MD: Oh totally. I think the best songs start from something you’ve done, something you’ve heard, even the experience of a friend, and then you try to put that experience on, try to live in it, putting yourself in that character so completely that fact and fiction become one thread that you weave the story with.
"I moved to Nashville and actually had time to sit and focus. I had time to really sing and write, and to figure out what it was that I wanted to say."
RB: As you were getting started, who are some of the writers that made you say, “If only I could write a song like that…”
MD: When I first started writing songs for myself, I was listening to a lot of Patti Griffin and Ryan Adams and the Dixie Chicks. I think it’s wonderful when Patti can tell a story, but she is so close to it that you almost think that it’s about her, but it probably didn’t have anything to do with experiences that she’s ever had.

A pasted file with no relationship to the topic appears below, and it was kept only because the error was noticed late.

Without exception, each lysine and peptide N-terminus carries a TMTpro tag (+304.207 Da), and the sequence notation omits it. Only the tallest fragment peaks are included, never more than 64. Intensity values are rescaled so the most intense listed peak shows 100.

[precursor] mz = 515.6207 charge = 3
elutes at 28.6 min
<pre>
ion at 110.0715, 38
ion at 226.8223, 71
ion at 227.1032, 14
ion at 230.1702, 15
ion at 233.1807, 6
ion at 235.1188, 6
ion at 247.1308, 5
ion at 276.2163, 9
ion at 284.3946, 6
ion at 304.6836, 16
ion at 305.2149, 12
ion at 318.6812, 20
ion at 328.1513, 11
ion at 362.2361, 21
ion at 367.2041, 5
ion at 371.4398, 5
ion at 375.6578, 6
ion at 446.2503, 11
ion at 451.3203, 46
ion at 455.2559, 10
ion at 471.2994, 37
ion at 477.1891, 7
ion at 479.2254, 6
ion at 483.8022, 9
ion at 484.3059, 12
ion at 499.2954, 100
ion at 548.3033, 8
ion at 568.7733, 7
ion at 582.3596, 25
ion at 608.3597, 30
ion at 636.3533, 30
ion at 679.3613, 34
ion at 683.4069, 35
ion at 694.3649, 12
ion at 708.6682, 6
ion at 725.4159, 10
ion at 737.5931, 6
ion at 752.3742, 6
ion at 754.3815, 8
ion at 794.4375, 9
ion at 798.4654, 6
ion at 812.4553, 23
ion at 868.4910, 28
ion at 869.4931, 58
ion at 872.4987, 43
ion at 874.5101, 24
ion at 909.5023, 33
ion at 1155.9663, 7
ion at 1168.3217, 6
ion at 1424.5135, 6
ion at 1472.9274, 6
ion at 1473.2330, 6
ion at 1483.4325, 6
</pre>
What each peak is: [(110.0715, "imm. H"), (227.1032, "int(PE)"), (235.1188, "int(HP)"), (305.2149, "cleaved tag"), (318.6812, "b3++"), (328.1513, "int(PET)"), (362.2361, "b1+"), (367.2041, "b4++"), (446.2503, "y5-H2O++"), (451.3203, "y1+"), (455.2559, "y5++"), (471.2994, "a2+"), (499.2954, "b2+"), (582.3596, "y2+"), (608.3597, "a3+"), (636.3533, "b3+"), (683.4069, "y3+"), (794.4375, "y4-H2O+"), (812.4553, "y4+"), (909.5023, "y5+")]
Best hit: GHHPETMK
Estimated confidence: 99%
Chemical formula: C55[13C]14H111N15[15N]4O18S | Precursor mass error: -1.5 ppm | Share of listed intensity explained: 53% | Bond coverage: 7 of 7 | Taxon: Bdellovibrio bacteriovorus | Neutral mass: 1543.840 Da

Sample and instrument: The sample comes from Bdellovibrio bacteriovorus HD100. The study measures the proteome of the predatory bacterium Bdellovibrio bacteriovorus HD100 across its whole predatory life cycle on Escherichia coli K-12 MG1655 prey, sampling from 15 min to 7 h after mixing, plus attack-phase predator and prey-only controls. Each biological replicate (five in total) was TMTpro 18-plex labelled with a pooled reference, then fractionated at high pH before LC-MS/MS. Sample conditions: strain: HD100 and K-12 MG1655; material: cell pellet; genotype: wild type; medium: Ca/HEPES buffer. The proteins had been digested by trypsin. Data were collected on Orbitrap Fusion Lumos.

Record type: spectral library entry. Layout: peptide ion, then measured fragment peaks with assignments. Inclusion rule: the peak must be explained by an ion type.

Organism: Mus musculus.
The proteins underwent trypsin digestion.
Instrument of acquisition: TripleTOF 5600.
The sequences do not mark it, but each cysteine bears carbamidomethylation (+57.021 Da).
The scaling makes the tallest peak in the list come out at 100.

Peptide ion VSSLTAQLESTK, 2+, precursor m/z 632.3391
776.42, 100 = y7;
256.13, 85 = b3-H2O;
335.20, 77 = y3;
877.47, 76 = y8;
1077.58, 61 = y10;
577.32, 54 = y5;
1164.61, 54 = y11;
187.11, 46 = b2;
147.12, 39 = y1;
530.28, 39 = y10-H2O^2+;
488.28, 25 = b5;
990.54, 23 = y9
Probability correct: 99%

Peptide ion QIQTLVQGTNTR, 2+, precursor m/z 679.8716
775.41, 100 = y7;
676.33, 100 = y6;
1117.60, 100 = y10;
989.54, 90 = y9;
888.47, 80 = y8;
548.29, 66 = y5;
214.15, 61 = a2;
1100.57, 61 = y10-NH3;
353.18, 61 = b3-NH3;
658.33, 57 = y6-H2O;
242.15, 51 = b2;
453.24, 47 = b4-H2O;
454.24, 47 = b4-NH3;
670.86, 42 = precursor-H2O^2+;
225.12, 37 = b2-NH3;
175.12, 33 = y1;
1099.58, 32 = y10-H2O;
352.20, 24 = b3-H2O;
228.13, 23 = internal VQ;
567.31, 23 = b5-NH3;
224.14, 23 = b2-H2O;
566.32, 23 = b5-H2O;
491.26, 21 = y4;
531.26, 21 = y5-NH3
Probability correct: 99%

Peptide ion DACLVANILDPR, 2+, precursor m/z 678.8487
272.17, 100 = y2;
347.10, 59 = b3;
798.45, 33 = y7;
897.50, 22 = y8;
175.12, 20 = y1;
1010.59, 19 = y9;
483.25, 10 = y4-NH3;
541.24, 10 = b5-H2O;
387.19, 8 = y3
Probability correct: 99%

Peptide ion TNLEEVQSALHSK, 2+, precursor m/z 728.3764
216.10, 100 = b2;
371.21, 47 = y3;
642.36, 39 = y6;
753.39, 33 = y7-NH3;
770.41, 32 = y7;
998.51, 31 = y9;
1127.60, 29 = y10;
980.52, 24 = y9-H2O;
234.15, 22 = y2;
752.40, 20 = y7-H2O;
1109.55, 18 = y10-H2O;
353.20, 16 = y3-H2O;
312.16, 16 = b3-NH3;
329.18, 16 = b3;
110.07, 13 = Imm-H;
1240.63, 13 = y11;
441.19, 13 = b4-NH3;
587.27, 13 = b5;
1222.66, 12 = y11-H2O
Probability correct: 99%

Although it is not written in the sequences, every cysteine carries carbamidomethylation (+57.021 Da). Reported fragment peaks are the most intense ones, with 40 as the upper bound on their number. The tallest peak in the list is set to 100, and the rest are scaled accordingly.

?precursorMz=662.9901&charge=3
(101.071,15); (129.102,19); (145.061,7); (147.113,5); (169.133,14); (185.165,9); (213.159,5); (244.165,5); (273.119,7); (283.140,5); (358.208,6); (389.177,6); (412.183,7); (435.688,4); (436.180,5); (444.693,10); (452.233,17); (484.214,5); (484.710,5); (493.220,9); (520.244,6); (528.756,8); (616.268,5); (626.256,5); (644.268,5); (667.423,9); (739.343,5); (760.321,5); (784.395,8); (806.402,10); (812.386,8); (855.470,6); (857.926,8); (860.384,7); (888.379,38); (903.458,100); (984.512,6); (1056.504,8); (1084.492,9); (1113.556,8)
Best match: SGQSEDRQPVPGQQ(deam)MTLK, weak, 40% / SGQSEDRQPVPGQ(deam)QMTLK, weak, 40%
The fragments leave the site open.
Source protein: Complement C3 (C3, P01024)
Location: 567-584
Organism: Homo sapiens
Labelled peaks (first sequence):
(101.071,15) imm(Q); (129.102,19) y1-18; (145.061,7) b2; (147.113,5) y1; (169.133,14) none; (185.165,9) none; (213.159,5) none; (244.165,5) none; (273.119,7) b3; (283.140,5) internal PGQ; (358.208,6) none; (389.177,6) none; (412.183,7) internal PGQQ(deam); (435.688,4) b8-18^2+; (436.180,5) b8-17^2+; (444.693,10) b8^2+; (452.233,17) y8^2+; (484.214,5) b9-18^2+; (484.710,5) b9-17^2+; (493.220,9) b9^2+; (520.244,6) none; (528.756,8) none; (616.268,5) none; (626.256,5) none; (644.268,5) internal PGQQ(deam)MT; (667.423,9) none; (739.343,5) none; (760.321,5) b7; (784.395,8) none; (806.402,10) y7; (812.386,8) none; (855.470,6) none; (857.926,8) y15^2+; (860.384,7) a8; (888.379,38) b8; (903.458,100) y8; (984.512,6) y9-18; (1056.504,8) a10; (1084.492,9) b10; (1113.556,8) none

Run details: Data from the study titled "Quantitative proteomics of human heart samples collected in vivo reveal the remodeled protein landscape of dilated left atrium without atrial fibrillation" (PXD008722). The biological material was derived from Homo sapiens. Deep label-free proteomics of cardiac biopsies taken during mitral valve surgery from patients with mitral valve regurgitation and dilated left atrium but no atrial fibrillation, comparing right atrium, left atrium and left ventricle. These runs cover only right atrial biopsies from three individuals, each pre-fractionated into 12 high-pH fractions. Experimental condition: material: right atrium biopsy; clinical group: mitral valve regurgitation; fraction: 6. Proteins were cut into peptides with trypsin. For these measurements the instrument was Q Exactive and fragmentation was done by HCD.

RB: Some of the most moving songs I’ll later find out were completely made up, I mean, one hundred percent made up?! That’s amazing to me.
MD: It’s incredible the way a good writer can make something so personal, from the heart, but just universal enough so that anybody could sing it. That’s so wild to me, that’s such an accomplishment.
RB: I’ve heard it said that if you want to write something that connects with a lot of people, it needs to be incredibly, minutely specific. Like, if you want to tell a story about capital L love, for instance, then it has to be tiniest sliver of the tiniest moment. Like you might talk about the way the girl carries her phone in her back pocket, you know, you don’t talk about general things you talk about specific things.
MD: Right, that’s so true. (laughs). Incredibly, generally, specific.
MD: LA is so different from Nashville in a writing sense. It’s really interesting actually coming out here and writing, because the Pop world is so much larger than life here. I definitely write for myself, but in my spare time I also write for other people. And all of the artists people reference are so different. They may reference that one line that says everything but says nothing at the same time. You can end up becoming pretty detached from your lyrics, because Pop can end up feeling so universal and generic. It really is a challenge as a pop writer to really find the thing that is generally specific and universal but still comes from an honest place.